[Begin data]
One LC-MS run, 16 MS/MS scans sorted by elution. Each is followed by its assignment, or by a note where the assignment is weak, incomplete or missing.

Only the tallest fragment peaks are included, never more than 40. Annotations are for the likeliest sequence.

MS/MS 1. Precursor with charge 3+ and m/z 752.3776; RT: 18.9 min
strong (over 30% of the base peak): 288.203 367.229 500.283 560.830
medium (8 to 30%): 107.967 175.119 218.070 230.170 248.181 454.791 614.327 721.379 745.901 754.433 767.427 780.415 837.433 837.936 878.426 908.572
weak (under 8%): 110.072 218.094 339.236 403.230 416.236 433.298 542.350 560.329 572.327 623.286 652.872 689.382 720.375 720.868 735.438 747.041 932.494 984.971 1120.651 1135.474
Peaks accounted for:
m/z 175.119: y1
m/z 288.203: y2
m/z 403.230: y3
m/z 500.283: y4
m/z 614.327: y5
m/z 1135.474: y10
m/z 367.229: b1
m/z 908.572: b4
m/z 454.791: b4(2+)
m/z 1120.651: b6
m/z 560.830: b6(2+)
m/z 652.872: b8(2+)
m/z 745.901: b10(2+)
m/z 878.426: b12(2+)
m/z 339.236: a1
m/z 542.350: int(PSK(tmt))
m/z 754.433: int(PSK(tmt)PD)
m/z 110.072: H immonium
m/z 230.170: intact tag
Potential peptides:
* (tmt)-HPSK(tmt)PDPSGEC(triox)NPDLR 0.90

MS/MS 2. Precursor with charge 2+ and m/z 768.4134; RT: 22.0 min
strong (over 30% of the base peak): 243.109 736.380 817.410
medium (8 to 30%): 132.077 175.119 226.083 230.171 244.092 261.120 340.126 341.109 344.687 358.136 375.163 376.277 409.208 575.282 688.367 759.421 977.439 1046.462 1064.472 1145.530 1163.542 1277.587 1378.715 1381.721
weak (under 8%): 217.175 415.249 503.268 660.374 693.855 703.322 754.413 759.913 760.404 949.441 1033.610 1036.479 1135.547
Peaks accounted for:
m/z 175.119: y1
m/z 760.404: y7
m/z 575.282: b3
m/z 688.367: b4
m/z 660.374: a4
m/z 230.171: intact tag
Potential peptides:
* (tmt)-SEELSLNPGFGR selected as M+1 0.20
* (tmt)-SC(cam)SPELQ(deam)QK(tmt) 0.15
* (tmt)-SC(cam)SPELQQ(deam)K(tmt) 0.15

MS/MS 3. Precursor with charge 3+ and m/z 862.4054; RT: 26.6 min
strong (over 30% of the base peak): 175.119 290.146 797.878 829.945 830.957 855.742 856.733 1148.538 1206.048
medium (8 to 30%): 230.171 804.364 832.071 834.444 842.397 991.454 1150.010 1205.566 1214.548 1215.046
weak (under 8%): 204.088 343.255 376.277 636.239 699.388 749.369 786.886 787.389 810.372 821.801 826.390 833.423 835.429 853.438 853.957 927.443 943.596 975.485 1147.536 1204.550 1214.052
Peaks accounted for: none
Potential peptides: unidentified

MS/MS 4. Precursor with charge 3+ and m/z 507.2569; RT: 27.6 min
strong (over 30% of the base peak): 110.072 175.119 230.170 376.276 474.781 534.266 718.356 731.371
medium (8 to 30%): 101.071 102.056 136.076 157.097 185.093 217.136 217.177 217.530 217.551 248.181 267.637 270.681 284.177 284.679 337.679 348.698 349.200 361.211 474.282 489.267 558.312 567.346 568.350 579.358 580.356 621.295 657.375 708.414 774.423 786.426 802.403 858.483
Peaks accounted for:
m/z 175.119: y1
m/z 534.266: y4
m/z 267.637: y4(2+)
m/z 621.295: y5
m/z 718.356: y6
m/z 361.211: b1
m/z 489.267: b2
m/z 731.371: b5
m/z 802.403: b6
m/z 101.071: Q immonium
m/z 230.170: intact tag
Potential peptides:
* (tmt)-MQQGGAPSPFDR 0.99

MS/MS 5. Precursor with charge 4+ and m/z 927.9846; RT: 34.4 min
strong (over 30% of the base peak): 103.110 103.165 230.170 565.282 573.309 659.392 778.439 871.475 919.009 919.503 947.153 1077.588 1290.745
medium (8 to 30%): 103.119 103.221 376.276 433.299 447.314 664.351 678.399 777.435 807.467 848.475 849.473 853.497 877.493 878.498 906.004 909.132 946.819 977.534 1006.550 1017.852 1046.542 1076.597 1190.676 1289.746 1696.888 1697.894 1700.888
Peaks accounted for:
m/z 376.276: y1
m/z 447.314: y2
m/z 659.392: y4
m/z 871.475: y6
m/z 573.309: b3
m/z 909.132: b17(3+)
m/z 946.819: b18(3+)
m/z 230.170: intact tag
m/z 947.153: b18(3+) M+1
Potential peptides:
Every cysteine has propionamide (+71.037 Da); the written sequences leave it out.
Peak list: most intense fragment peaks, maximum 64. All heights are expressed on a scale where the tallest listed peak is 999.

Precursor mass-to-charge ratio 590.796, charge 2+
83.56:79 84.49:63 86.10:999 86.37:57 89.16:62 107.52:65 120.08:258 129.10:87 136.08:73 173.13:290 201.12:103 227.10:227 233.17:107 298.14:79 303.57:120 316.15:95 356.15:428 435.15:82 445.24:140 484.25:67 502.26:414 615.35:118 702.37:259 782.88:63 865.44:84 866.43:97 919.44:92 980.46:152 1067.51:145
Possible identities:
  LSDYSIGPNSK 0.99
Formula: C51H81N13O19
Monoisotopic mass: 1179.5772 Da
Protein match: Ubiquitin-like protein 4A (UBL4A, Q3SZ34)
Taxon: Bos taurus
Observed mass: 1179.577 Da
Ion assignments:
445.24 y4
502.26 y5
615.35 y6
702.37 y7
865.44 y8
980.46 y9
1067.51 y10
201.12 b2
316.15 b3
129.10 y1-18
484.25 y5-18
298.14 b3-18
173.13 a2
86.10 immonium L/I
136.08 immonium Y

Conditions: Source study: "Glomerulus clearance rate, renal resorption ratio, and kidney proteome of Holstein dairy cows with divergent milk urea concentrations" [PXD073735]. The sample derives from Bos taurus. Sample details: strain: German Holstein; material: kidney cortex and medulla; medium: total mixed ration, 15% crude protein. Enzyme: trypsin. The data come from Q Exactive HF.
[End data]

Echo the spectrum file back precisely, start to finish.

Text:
One LC-MS run, 16 MS/MS scans sorted by elution. Each is followed by its assignment, or by a note where the assignment is weak, incomplete or missing.

Only the tallest fragment peaks are included, never more than 40. Annotations are for the likeliest sequence.

MS/MS 1. Precursor with charge 3+ and m/z 752.3776; RT: 18.9 min
strong (over 30% of the base peak): 288.203 367.229 500.283 560.830
medium (8 to 30%): 107.967 175.119 218.070 230.170 248.181 454.791 614.327 721.379 745.901 754.433 767.427 780.415 837.433 837.936 878.426 908.572
weak (under 8%): 110.072 218.094 339.236 403.230 416.236 433.298 542.350 560.329 572.327 623.286 652.872 689.382 720.375 720.868 735.438 747.041 932.494 984.971 1120.651 1135.474
Peaks accounted for:
m/z 175.119: y1
m/z 288.203: y2
m/z 403.230: y3
m/z 500.283: y4
m/z 614.327: y5
m/z 1135.474: y10
m/z 367.229: b1
m/z 908.572: b4
m/z 454.791: b4(2+)
m/z 1120.651: b6
m/z 560.830: b6(2+)
m/z 652.872: b8(2+)
m/z 745.901: b10(2+)
m/z 878.426: b12(2+)
m/z 339.236: a1
m/z 542.350: int(PSK(tmt))
m/z 754.433: int(PSK(tmt)PD)
m/z 110.072: H immonium
m/z 230.170: intact tag
Potential peptides:
* (tmt)-HPSK(tmt)PDPSGEC(triox)NPDLR 0.90

MS/MS 2. Precursor with charge 2+ and m/z 768.4134; RT: 22.0 min
strong (over 30% of the base peak): 243.109 736.380 817.410
medium (8 to 30%): 132.077 175.119 226.083 230.171 244.092 261.120 340.126 341.109 344.687 358.136 375.163 376.277 409.208 575.282 688.367 759.421 977.439 1046.462 1064.472 1145.530 1163.542 1277.587 1378.715 1381.721
weak (under 8%): 217.175 415.249 503.268 660.374 693.855 703.322 754.413 759.913 760.404 949.441 1033.610 1036.479 1135.547
Peaks accounted for:
m/z 175.119: y1
m/z 760.404: y7
m/z 575.282: b3
m/z 688.367: b4
m/z 660.374: a4
m/z 230.171: intact tag
Potential peptides:
* (tmt)-SEELSLNPGFGR selected as M+1 0.20
* (tmt)-SC(cam)SPELQ(deam)QK(tmt) 0.15
* (tmt)-SC(cam)SPELQQ(deam)K(tmt) 0.15

MS/MS 3. Precursor with charge 3+ and m/z 862.4054; RT: 26.6 min
strong (over 30% of the base peak): 175.119 290.146 797.878 829.945 830.957 855.742 856.733 1148.538 1206.048
medium (8 to 30%): 230.171 804.364 832.071 834.444 842.397 991.454 1150.010 1205.566 1214.548 1215.046
weak (under 8%): 204.088 343.255 376.277 636.239 699.388 749.369 786.886 787.389 810.372 821.801 826.390 833.423 835.429 853.438 853.957 927.443 943.596 975.485 1147.536 1204.550 1214.052
Peaks accounted for: none
Potential peptides: unidentified

MS/MS 4. Precursor with charge 3+ and m/z 507.2569; RT: 27.6 min
strong (over 30% of the base peak): 110.072 175.119 230.170 376.276 474.781 534.266 718.356 731.371
medium (8 to 30%): 101.071 102.056 136.076 157.097 185.093 217.136 217.177 217.530 217.551 248.181 267.637 270.681 284.177 284.679 337.679 348.698 349.200 361.211 474.282 489.267 558.312 567.346 568.350 579.358 580.356 621.295 657.375 708.414 774.423 786.426 802.403 858.483
Peaks accounted for:
m/z 175.119: y1
m/z 534.266: y4
m/z 267.637: y4(2+)
m/z 621.295: y5
m/z 718.356: y6
m/z 361.211: b1
m/z 489.267: b2
m/z 731.371: b5
m/z 802.403: b6
m/z 101.071: Q immonium
m/z 230.170: intact tag
Potential peptides:
* (tmt)-MQQGGAPSPFDR 0.99

MS/MS 5. Precursor with charge 4+ and m/z 927.9846; RT: 34.4 min
strong (over 30% of the base peak): 103.110 103.165 230.170 565.282 573.309 659.392 778.439 871.475 919.009 919.503 947.153 1077.588 1290.745
medium (8 to 30%): 103.119 103.221 376.276 433.299 447.314 664.351 678.399 777.435 807.467 848.475 849.473 853.497 877.493 878.498 906.004 909.132 946.819 977.534 1006.550 1017.852 1046.542 1076.597 1190.676 1289.746 1696.888 1697.894 1700.888
Peaks accounted for:
m/z 376.276: y1
m/z 447.314: y2
m/z 659.392: y4
m/z 871.475: y6
m/z 573.309: b3
m/z 909.132: b17(3+)
m/z 946.819: b18(3+)
m/z 230.170: intact tag
m/z 947.153: b18(3+) M+1
Potential peptides:
Every cysteine has propionamide (+71.037 Da); the written sequences leave it out.
Peak list: most intense fragment peaks, maximum 64. All heights are expressed on a scale where the tallest listed peak is 999.

Precursor mass-to-charge ratio 590.796, charge 2+
83.56:79 84.49:63 86.10:999 86.37:57 89.16:62 107.52:65 120.08:258 129.10:87 136.08:73 173.13:290 201.12:103 227.10:227 233.17:107 298.14:79 303.57:120 316.15:95 356.15:428 435.15:82 445.24:140 484.25:67 502.26:414 615.35:118 702.37:259 782.88:63 865.44:84 866.43:97 919.44:92 980.46:152 1067.51:145
Possible identities:
  LSDYSIGPNSK 0.99
Formula: C51H81N13O19
Monoisotopic mass: 1179.5772 Da
Protein match: Ubiquitin-like protein 4A (UBL4A, Q3SZ34)
Taxon: Bos taurus
Observed mass: 1179.577 Da
Ion assignments:
445.24 y4
502.26 y5
615.35 y6
702.37 y7
865.44 y8
980.46 y9
1067.51 y10
201.12 b2
316.15 b3
129.10 y1-18
484.25 y5-18
298.14 b3-18
173.13 a2
86.10 immonium L/I
136.08 immonium Y

Conditions: Source study: "Glomerulus clearance rate, renal resorption ratio, and kidney proteome of Holstein dairy cows with divergent milk urea concentrations" [PXD073735]. The sample derives from Bos taurus. Sample details: strain: German Holstein; material: kidney cortex and medulla; medium: total mixed ration, 15% crude protein. Enzyme: trypsin. The data come from Q Exactive HF.